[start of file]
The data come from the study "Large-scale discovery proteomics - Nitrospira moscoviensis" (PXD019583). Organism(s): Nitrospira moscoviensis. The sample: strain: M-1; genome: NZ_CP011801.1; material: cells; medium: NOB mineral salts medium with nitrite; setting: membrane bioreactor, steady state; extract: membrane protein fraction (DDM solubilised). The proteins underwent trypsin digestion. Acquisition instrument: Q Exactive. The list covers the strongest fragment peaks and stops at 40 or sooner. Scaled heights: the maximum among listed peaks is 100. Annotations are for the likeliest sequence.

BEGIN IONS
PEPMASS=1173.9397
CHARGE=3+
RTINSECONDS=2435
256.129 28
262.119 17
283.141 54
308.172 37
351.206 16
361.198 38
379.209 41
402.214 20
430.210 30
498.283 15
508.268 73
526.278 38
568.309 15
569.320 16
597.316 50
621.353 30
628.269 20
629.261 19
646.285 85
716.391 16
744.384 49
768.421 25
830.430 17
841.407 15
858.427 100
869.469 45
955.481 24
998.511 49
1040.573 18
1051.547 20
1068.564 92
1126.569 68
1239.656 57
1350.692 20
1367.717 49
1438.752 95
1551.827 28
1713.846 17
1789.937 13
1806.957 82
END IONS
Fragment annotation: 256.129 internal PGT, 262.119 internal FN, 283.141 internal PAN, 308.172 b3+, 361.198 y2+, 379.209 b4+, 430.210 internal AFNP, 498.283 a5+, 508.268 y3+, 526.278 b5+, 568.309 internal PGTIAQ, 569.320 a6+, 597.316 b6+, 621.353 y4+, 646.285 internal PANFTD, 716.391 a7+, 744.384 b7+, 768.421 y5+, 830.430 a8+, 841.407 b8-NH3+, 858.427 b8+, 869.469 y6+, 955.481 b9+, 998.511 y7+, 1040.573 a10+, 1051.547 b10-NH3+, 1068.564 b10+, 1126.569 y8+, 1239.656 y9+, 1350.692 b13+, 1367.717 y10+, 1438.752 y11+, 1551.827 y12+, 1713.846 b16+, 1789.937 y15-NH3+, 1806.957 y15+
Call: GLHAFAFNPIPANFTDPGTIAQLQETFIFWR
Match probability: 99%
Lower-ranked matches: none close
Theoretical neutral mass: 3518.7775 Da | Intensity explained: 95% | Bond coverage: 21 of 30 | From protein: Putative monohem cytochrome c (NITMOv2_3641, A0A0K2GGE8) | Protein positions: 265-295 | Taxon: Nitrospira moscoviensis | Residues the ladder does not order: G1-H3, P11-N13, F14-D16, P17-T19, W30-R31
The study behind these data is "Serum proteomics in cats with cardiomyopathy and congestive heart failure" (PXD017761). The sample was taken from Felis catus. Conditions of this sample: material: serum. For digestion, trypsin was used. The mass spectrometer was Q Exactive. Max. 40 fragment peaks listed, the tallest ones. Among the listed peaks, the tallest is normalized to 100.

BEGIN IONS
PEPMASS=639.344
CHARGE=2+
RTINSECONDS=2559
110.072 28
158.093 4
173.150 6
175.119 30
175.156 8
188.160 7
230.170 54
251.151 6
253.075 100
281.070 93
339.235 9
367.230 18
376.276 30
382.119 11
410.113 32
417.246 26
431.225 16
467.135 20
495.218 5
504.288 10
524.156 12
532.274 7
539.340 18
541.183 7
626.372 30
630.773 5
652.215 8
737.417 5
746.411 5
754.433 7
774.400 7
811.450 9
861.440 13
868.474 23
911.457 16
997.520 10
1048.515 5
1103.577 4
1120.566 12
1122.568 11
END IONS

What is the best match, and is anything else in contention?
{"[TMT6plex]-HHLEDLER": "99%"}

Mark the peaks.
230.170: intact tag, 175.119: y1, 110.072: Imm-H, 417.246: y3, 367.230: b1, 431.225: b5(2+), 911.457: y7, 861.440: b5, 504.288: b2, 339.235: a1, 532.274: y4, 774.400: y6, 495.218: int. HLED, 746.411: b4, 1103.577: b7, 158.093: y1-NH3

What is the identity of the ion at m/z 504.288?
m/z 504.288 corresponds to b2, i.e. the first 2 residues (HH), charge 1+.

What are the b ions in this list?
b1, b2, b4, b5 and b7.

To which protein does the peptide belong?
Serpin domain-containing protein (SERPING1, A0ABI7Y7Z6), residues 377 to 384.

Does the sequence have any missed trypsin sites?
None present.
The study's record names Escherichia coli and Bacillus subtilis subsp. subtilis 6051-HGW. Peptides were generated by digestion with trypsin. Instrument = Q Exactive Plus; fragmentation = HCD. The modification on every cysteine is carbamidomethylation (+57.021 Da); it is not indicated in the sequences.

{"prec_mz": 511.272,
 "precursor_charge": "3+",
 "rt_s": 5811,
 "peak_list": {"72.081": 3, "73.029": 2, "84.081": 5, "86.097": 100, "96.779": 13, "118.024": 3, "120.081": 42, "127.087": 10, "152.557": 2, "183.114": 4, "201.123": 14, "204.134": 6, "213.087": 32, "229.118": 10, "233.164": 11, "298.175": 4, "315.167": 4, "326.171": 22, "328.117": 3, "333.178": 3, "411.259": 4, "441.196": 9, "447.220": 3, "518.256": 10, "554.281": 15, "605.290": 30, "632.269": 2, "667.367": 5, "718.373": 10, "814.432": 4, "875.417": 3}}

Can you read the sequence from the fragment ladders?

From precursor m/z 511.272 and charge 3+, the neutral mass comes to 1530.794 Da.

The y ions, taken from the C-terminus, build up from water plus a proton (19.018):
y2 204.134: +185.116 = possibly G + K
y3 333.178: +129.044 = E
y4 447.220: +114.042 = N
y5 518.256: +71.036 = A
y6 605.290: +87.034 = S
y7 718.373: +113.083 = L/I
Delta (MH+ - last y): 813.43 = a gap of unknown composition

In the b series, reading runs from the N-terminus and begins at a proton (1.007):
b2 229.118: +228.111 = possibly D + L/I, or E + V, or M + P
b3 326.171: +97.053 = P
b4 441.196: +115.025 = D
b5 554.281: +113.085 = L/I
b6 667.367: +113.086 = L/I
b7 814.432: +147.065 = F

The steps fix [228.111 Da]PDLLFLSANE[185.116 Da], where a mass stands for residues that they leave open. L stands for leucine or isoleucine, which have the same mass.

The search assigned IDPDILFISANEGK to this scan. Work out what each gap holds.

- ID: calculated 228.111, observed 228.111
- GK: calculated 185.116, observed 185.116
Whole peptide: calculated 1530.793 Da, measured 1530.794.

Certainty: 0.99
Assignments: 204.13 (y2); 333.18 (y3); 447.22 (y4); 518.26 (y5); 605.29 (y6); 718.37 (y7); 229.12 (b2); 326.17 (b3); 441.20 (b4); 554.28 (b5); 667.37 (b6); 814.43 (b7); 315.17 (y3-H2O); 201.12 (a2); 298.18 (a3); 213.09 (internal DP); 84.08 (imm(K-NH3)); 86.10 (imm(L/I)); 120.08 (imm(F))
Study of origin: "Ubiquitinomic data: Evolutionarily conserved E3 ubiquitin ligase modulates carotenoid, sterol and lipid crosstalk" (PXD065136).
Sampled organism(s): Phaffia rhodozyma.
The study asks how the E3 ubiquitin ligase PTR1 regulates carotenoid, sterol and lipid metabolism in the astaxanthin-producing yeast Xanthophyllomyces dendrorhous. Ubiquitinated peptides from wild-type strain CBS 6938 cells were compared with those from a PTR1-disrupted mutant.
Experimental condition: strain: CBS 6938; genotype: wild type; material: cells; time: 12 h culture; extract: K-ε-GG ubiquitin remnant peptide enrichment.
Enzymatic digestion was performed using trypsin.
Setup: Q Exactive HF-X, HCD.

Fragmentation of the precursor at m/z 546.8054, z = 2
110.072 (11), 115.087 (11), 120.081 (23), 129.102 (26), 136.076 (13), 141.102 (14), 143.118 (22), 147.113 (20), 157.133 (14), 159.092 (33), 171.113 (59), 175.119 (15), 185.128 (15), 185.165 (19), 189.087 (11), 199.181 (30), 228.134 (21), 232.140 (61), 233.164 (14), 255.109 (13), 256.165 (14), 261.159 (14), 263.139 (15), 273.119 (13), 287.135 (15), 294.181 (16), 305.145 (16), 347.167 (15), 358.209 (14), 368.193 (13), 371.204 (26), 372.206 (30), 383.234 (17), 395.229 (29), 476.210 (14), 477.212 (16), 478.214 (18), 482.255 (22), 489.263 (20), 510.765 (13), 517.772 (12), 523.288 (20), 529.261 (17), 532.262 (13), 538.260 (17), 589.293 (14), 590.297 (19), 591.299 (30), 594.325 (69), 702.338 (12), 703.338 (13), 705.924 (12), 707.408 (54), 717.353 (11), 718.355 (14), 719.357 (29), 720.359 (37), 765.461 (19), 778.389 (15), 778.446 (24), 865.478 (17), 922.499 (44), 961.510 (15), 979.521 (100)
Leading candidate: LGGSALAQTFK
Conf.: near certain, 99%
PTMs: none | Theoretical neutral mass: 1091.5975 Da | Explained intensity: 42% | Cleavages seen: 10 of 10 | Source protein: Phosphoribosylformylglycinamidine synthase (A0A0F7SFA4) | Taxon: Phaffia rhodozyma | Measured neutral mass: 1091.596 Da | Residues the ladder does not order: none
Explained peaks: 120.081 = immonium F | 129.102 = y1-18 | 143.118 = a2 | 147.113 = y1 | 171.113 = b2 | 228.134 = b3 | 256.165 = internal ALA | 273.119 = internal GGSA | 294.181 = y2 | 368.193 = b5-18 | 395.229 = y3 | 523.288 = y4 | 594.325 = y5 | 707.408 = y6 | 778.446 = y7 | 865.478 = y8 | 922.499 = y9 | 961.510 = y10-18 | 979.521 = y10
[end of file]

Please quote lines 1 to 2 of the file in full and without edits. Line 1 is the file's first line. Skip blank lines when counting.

The data come from the study "Large-scale discovery proteomics - Nitrospira moscoviensis" (PXD019583). Organism(s): Nitrospira moscoviensis. The sample: strain: M-1; genome: NZ_CP011801.1; material: cells; medium: NOB mineral salts medium with nitrite; setting: membrane bioreactor, steady state; extract: membrane protein fraction (DDM solubilised). The proteins underwent trypsin digestion. Acquisition instrument: Q Exactive. The list covers the strongest fragment peaks and stops at 40 or sooner. Scaled heights: the maximum among listed peaks is 100. Annotations are for the likeliest sequence.

BEGIN IONS